Traditional medicine, as defined by the World Health Organization, is the sum total of the knowledge, skills, and practices based on the theories, beliefs, and experiences indigenous to different cultures, whether explicable or not, used in the maintenance of health as well as in the prevention, diagnosis, improvement, or treatment of physical and mental illness. Some traditional medicine systems are supported by huge volumes of literature and records of the theoretical concepts and practical skills; others pass down from generation to generation through verbal teaching. To date, in some parts of the world, the majority of the population continue to rely on their own traditional medicine to meet their primary health care needs. When adopted outside of its traditional culture, traditional medicine is often referred as “complementary and alternative medicine.” Among others, the most widely used traditional medicine systems today include those of China, India, and Africa. In this chapter, the Chinese, Indian, and African systems of traditional medicine are described. More
Africa is endowed with rich and high endemicity of plant biological diversity, and a number of species are used as traditional medicines. Many African countries, working within the guidelines of the Convention for Biological Diversity and the Global Strategy for Plants Conservation, have developed legislation for the management of plant biodiversity, covering forestry, environment, food, agriculture, access and benefit sharing, intellectual property rights, registration of herbal medicines, and other areas. Many countries have signed the Convention on Biological Diversity, though some have not. However, enforcement of these laws in almost all countries is very weak; there is a lack of harmonization at the national level, coupled with high border porosity, which leaves openings for biopiracy. The Kyoto Protocol 2010 provides a good opportunity for African countries to harmonize legislation governing the exploitation of medicinal plant biodiversity in a manner that is beneficial to their countries. This chapter reviews the status of some of the legislation in African countries, highlighting some specific country plant biodiversity situations; for each of the countries mentioned an attempt has been made to give information on the available capabilities for the evaluation of the safety, efficacy, and quality of herbal medicines and regulations on registration of herbal and traditional medicines. It is recommended that African countries continue to strengthen legislation related to medicinal plants; strengthen their capacity for safety, efficacy, and quality evaluation; and embark on commercial cultivation of medicinal plants to benefit from the expanding global market of herbal medicines. More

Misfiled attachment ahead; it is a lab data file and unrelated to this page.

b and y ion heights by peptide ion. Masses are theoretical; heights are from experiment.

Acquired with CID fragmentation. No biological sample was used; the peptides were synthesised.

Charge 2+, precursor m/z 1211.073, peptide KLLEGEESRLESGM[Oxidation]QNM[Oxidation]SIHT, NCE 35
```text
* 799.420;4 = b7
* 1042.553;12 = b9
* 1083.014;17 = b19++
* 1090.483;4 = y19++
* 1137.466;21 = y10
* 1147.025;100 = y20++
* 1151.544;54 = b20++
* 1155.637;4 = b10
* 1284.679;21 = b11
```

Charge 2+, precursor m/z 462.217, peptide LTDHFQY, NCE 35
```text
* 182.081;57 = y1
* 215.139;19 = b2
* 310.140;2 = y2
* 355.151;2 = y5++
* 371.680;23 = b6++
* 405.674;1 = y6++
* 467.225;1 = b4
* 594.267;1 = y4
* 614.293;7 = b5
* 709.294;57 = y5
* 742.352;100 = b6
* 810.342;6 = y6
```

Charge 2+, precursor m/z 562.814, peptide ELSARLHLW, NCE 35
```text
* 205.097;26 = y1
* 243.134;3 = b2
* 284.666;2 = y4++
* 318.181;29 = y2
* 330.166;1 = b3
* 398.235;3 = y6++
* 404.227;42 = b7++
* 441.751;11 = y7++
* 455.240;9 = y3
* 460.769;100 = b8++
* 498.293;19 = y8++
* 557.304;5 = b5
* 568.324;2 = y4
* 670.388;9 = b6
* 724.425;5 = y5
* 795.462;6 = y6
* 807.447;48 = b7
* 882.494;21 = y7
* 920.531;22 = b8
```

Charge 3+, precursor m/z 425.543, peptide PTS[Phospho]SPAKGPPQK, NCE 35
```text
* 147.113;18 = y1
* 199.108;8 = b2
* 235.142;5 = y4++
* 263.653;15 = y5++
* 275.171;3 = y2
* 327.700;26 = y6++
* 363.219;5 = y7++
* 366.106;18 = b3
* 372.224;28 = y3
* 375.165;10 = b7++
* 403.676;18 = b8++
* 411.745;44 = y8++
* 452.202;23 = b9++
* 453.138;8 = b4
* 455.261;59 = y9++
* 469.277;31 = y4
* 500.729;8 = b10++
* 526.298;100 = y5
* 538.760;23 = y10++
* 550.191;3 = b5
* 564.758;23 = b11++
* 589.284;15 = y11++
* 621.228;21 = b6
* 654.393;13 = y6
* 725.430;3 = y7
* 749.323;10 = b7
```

Herbal medicines are those with active ingredients made from plant parts, such as leaves, roots or flowers. But being "natural" doesn't necessarily mean they're safe for you
Just like conventional medicines, herbal medicines will have an effect on the body, and can be potentially harmful if not used correctly.
They should therefore be used with the same care and respect as conventional medicines.
If you're consulting your doctor or pharmacist about health matters, or are about to undergo surgery, always tell them about any herbal medicines you're taking. More